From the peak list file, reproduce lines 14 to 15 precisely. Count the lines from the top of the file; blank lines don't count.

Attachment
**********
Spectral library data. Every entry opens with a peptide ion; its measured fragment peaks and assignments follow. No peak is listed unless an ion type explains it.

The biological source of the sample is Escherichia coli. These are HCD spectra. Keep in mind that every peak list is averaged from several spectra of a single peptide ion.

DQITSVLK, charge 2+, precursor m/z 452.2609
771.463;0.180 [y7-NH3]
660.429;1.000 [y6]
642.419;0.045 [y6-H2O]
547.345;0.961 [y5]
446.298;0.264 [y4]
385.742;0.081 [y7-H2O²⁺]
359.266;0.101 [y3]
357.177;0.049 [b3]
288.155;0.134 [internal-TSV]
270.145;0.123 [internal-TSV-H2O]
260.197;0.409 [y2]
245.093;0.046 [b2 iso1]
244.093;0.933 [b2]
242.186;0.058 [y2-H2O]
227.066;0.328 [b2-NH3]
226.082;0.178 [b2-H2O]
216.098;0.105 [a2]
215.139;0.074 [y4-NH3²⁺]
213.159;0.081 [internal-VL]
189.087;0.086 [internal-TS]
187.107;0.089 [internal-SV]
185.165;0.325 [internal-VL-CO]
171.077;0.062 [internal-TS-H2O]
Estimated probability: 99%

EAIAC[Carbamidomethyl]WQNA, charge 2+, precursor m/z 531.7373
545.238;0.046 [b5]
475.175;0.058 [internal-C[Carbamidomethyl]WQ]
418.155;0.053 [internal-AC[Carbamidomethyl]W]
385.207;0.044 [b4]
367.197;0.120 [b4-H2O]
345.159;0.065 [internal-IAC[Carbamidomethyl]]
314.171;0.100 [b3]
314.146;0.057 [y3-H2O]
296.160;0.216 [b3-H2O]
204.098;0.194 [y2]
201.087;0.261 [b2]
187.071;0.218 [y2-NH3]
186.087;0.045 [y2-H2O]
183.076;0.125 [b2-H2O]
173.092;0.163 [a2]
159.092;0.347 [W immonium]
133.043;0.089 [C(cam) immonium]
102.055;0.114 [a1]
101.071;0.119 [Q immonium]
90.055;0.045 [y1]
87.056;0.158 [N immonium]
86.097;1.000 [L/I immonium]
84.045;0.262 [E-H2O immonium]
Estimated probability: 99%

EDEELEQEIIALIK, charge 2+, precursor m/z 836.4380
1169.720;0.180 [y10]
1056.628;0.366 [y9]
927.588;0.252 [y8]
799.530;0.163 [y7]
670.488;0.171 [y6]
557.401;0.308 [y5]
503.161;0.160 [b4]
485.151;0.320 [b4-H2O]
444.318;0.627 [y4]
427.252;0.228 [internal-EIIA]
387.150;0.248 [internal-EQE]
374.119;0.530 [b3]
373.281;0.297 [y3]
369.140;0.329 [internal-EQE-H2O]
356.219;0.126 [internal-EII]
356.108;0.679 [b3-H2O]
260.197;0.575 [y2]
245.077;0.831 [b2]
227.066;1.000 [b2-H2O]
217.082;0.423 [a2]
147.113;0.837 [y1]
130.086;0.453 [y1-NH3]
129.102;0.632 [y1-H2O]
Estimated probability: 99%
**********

260.197;0.409 [y2]
245.093;0.046 [b2 iso1]